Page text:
James Huntley Knight joined The King's Liverpool Regiment as a 14 year old band boy. He was awarded the Victoria Cross for his actions on 21st August 1900, his citation reads: J Knight, Corporal, 1st Battalion The Liverpool Regiment, No 1 Company, 4th Division, Mounted Infantry. On the 21st August during the operations near Van Wyk's Vlei, Corporal Knight was posted in some rocks with four men,
covering the right rear of a detachment of the same company, who, under Captain Ewart, were holding the right of the line. The enemy, about fifty strong, attacked Captain Ewart's right and almost surrounded, at short range, Corporal Knight's small party. That non-commissioned officer held his ground, directing his party to retire one by one to better cover, while he maintained his position for nearly an hour, covering the withdrawal of Captain Ewart's force, and losing two of his four men. He then retired, bringing with him two wounded men. One of these he left in a place of safety, the other he carried for nearly two miles. The party were hotly engaged during the whole time".
After 19 years’ service he retired from the regiment but following the outbreak of the Great War he enlisted on 25 August in the 11th (Empire Battalion) Royal Fusiliers, later renumbered 17th Royal Fusiliers, and was rapidly promoted Regimental Sergeant Major. In January 1915 he was commissioned as temporary Lieutenant in the 20th Battalion Manchester regiment being promoted temporary Captain May 1915. He relinquished this commission in October 1915 and then re-enlisted the following month as a Private under the name of James Huntley Knight in the London Scottish Regt. He was promoted to Lance Corporal and then Corporal before being wounded at Gommecourt in the Somme on 26th June 1916. He was discharged from the army on 15th March 1917.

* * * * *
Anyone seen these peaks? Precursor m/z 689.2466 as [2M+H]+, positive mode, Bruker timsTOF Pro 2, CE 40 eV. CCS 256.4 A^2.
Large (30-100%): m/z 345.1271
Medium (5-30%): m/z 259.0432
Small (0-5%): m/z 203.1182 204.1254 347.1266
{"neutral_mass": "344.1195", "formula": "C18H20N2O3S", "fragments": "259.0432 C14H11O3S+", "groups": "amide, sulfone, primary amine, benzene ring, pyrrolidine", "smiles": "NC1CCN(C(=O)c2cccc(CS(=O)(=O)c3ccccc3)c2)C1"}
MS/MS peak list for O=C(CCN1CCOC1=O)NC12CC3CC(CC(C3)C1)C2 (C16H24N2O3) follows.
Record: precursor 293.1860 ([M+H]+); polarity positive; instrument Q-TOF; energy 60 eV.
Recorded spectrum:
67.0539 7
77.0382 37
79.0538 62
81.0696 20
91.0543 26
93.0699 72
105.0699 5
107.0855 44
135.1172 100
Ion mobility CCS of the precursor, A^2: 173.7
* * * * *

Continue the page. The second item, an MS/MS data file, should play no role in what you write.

In todays' Daily Telegraph:Not quite as interesting a paper today as yesterday, although page 11 has a rather curious article about the Albert Hall cancelling a meeting due to be held there by the Women’s Social and Political Union on the grounds it “cannot be described as patriotic,” even though the meeting was aimed at demanding “the loyal vigorous conduct of the war.” However it was also going to be critical of Herbert Asquith and Sir Edward Grey and denounce the Foreign Office’s “betrayal of Serbia,” which seems to have not gone down well with the powers that be. Nevertheless Emmeline Pankhurst was undeterred and declared her determination to hold it elsewhere. And at the base of page 5 comes an advert by S. Goff & Co. which offers a quite remarkable bag, given what it claims to contain… Also in today’s paper - “We welcome the coming of Christmas in no Scrooge-like spirit” says a leader countering the “killjoys” who advocate “a policy of gloom, repression and abstention” on page 8 - “Less favourable” news from Serbia on page 9 - Winter has arrived in Flanders says a report on page 9 - Admiral Lord Fisher’s self-restraint in replying to Winston Churchill’s apologia the previous day will be applauded by the country reckons an article on page 9. Meanwhile Churchill receives a painting of himself from the Armoured Car Squadron in tribute to his efforts on their behalf – page 10 - France and Italy make threats to Greece over what is seen as her potentially treacherous behaviour, whilst Lord Kitchener arrives in the country – page 9